Arthur told Al Jazeera that the climate protesters would be negotiating in “very good faith” when they meet with university officials and leaders from two key bodies on campus: The Earth Institute, which focuses on sustainability issues, and the Advisory Committee on Socially Responsible Investing, which advises the school’s trustees on ethical and social issues affecting the endowment.
A spokesman for the Earth Institute said the organisation does not deal with investment management concerns. A spokesperson for the Center on Energy Policy at Columbia University’s School of International and Public Affairs declined to comment on the local implications of climate change.
And the main communications office for Columbia University did not respond to Al Jazeera’s multiple requests for comment.
Abi, another hunger striker who asked Al Jazeera to withhold her surname, said: “Columbia has a responsibility to its students and [the] community around it to divest from companies which knowingly caused this crisis.”
One notable faculty voice at Columbia suggests that while divestment is necessary, turning carbon neutral within the timeframe demanded by the activists is simply unrealistic.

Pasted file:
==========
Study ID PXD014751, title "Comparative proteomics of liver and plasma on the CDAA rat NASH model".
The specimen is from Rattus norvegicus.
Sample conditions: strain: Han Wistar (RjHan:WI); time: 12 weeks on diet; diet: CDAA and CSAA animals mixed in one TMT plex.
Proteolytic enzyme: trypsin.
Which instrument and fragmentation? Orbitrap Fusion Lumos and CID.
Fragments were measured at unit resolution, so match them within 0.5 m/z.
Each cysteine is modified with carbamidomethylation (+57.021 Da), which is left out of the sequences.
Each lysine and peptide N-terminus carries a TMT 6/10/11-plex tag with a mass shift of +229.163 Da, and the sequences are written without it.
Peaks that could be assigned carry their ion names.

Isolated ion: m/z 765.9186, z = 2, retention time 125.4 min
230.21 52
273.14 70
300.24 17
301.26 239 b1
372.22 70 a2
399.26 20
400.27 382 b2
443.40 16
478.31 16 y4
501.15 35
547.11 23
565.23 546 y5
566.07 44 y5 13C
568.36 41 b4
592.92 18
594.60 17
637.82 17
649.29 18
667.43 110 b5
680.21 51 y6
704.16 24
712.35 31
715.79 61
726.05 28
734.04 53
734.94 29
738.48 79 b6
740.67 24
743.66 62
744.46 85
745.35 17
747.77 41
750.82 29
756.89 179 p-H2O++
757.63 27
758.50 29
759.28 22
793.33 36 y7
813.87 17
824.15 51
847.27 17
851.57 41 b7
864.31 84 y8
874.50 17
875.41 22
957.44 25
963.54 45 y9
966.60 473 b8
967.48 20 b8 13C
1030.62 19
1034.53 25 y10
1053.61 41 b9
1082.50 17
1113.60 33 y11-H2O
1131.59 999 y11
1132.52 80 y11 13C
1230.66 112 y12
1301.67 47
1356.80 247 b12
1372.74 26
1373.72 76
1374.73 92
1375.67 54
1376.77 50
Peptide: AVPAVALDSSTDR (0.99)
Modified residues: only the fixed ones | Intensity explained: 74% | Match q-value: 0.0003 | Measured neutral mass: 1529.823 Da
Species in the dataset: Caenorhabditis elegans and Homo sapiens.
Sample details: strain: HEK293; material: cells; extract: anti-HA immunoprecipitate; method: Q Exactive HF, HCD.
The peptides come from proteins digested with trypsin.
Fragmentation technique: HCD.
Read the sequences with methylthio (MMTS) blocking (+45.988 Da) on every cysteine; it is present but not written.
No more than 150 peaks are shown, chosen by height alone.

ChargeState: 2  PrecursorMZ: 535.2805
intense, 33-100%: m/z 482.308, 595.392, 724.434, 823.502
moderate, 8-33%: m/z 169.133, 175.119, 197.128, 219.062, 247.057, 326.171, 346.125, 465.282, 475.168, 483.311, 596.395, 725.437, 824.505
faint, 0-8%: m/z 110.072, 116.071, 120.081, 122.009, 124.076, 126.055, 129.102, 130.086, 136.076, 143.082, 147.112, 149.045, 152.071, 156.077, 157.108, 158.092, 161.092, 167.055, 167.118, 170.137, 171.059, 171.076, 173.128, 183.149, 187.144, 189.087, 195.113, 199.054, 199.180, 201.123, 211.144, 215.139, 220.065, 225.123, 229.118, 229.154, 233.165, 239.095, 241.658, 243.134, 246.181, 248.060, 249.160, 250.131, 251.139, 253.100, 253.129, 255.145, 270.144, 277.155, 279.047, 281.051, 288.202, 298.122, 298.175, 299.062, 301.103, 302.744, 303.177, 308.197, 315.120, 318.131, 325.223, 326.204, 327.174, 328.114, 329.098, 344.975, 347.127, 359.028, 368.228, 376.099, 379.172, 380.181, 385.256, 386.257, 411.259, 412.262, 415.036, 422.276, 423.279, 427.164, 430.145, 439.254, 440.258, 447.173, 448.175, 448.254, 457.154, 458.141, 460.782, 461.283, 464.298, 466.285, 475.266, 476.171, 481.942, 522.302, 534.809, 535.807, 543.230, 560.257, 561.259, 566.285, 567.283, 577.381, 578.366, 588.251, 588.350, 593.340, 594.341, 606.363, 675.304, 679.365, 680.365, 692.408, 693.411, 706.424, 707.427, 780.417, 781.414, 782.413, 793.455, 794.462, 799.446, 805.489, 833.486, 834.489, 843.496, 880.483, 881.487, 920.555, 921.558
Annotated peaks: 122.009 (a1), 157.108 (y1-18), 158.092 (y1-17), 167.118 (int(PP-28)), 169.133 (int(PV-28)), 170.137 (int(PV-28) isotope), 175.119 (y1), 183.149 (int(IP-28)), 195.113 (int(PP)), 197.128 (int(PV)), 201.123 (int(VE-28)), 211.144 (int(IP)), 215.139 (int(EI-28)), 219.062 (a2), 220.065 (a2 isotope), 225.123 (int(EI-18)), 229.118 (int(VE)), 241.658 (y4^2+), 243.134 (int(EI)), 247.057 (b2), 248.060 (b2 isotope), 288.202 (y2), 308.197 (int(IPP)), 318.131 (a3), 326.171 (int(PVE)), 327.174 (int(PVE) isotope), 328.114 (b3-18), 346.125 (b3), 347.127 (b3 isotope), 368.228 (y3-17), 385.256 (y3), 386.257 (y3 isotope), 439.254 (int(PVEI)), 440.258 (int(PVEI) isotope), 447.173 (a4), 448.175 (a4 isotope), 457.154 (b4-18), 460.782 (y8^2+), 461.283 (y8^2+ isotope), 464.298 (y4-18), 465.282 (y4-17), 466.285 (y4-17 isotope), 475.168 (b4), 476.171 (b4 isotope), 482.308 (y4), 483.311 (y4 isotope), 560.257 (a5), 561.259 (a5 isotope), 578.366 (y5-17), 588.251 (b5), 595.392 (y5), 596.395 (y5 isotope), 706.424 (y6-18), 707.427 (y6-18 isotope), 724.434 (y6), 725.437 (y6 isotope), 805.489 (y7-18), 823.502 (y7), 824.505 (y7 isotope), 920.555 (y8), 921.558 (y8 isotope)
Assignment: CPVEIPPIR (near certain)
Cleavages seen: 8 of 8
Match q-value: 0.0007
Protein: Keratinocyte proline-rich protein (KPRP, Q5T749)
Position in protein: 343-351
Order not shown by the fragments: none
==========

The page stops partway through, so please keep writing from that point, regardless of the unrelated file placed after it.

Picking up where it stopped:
“I don’t think it is physically possible for the university to achieve net-zero greenhouse gas emissions by 2025,” said Michael Gerrard, the director of the Sabin Center for Climate Change Law at Columbia Law School.
“That would require, among many other things, converting the heating systems in all its buildings away from oil and natural gas to electricity,” he told Al Jazeera. “And even then, New York City’s electricity supply is primarily furnished by natural gas and nuclear.”
Gerrard, a professor of professional practice who studies the intersection of climate change, environmental law and energy regulation, said the university has already divested from coal and it makes good financial sense for the endowment to jettison its other fossil fuel holdings.
“Investments in fossil fuel have been poor investments from a purely financial perspective,” he said. “And [even] if they were good investments, the university should not be profiting from them.”
But on the other side of the country at Stanford University – often touted as a “West Coast Ivy”- there is at least one dissenting voice that believes divestment from fossil fuels is the wrong approach for tackling climate change.